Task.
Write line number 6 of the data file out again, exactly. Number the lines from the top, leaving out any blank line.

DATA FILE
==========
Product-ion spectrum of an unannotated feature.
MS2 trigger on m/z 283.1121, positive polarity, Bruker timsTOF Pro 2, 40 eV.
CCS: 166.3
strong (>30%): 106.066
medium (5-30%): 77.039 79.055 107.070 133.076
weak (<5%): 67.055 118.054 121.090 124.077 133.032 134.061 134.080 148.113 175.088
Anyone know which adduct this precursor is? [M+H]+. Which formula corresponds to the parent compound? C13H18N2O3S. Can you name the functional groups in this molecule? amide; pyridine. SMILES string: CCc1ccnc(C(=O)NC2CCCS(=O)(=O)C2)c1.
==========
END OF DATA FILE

weak (<5%): 67.055 118.054 121.090 124.077 133.032 134.061 134.080 148.113 175.088